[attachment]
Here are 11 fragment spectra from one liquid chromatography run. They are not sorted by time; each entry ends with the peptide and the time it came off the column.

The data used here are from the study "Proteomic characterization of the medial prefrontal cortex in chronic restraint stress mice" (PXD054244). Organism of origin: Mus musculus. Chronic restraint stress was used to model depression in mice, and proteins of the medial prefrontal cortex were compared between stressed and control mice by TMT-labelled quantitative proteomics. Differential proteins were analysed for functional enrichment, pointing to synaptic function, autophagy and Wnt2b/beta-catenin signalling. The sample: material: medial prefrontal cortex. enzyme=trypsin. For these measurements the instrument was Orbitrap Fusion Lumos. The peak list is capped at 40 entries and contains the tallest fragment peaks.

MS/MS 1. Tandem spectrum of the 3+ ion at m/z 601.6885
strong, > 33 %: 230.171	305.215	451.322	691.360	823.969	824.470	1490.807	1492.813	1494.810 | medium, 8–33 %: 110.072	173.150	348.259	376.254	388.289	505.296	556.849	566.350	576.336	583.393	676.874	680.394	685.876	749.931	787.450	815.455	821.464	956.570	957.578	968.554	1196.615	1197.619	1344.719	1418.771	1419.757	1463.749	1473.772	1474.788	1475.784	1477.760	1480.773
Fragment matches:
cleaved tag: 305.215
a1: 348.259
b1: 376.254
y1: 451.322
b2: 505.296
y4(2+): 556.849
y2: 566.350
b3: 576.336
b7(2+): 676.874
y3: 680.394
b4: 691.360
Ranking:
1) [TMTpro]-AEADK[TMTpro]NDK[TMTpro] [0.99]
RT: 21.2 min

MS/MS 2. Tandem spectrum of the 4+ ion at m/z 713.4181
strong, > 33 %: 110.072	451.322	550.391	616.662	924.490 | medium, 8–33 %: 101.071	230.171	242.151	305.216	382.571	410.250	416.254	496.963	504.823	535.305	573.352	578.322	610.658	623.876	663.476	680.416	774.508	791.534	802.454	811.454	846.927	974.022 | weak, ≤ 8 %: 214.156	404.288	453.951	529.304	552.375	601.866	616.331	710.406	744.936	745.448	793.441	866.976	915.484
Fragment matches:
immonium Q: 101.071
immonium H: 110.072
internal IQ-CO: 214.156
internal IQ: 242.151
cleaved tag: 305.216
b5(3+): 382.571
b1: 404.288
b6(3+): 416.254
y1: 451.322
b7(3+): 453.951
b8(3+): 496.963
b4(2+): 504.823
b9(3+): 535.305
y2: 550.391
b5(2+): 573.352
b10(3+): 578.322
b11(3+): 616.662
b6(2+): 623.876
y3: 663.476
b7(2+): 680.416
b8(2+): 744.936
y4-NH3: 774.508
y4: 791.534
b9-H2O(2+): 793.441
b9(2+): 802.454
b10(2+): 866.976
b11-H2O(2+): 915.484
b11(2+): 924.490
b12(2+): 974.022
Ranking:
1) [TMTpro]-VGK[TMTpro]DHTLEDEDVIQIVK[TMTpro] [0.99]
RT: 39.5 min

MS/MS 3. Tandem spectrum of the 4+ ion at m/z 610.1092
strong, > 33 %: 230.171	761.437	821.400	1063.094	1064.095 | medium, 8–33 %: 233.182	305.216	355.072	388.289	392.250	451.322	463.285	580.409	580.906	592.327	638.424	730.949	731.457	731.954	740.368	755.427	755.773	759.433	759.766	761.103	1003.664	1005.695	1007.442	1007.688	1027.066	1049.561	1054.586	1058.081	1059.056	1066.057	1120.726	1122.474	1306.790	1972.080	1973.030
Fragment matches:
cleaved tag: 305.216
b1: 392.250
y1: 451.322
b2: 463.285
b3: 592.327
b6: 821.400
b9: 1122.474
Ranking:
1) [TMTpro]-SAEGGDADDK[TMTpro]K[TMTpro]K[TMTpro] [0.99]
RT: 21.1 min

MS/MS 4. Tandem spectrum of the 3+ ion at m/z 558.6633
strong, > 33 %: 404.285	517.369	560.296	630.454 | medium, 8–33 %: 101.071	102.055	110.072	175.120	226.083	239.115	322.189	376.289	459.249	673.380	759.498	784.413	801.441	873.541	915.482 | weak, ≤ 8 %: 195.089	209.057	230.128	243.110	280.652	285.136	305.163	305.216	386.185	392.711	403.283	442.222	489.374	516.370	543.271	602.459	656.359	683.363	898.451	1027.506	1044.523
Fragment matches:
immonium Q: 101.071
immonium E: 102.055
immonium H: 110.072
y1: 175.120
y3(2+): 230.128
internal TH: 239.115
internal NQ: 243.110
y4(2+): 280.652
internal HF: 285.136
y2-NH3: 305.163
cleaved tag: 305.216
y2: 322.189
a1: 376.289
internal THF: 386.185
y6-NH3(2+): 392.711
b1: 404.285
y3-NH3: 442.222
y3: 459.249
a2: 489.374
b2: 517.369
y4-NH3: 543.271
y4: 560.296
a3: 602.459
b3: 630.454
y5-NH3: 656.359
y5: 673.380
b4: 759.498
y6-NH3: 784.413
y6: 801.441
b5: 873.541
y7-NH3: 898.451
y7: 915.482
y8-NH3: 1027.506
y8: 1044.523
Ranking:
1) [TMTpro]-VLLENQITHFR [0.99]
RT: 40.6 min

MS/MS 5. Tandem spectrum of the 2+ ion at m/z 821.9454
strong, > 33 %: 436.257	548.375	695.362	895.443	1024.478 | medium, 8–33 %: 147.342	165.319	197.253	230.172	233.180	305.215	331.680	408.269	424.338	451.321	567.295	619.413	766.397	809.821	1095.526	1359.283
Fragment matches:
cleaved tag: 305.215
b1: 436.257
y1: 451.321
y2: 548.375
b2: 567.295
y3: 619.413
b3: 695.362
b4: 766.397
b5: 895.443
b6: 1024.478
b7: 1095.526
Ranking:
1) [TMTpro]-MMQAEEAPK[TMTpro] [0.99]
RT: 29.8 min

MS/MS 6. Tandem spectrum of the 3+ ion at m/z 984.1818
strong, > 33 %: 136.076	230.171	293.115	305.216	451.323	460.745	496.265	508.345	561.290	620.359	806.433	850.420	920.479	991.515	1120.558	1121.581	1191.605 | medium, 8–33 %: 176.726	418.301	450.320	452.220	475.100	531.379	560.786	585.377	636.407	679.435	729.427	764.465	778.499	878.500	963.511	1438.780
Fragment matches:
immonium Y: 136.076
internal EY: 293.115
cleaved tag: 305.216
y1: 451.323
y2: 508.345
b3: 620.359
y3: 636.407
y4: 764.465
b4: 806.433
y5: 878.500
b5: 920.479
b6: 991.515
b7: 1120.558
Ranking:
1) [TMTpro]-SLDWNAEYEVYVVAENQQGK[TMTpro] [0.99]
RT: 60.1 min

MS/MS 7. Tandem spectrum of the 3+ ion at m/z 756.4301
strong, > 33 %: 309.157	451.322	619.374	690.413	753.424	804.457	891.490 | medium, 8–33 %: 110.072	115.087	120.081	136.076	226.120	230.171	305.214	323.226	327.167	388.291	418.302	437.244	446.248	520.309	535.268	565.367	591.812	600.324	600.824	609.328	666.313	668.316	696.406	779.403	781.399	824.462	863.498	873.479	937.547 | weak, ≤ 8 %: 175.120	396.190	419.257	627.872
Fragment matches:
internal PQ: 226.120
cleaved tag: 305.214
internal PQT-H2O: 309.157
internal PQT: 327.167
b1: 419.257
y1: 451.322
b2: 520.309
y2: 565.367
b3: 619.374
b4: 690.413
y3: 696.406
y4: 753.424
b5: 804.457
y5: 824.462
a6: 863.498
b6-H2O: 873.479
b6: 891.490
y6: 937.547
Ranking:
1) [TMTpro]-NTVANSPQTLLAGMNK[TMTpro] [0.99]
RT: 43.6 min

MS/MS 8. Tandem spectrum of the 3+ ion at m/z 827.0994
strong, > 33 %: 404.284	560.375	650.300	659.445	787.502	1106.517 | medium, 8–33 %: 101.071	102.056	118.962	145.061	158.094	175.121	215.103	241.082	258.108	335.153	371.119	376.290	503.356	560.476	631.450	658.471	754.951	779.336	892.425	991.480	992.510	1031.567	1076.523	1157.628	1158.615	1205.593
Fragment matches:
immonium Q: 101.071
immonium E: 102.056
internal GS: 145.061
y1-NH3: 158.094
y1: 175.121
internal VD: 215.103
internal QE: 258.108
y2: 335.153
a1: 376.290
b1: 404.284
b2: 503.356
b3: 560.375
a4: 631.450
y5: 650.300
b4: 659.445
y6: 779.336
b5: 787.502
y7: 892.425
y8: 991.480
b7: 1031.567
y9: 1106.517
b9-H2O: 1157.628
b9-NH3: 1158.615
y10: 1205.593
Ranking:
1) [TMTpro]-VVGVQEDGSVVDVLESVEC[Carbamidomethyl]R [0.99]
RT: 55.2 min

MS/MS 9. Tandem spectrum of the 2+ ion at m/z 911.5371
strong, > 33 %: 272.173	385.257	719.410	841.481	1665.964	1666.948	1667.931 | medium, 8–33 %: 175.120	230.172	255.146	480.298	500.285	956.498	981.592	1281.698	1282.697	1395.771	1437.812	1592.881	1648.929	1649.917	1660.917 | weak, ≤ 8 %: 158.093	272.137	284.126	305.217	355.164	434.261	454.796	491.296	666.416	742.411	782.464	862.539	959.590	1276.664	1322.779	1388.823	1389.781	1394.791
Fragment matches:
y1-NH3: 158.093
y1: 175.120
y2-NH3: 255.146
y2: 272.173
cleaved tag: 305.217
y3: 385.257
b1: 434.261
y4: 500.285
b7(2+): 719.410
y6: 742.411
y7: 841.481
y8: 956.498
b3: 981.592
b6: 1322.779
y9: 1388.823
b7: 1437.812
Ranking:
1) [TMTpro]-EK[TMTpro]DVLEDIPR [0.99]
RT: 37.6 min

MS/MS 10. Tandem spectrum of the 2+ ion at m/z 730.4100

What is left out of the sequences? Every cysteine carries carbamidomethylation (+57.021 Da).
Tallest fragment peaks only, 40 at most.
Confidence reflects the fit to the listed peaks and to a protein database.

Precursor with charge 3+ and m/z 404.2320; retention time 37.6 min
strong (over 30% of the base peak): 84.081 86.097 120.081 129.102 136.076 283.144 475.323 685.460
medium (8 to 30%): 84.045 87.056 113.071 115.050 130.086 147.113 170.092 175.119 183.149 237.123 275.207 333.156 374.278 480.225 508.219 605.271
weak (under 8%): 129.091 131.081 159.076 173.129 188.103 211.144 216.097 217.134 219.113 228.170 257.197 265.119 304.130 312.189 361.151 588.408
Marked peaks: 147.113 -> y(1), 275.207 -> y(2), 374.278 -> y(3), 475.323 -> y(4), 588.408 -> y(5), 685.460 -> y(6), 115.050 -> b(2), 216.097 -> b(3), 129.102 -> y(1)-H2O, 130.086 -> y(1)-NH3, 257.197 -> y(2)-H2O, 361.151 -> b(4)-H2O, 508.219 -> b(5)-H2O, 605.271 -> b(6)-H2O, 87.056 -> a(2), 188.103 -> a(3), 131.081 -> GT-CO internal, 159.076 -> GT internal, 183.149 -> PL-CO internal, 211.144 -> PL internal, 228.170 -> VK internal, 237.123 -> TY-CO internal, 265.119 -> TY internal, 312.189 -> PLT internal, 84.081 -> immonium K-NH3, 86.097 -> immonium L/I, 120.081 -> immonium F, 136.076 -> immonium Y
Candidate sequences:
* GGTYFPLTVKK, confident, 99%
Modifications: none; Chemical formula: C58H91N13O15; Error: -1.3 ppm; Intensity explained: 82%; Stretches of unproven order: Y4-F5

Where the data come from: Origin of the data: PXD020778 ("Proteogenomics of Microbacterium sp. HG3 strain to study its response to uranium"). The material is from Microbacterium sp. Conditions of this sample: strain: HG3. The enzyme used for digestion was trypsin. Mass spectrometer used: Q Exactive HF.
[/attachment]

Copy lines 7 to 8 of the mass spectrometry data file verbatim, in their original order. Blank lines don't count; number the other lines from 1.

a1: 348.259
b1: 376.254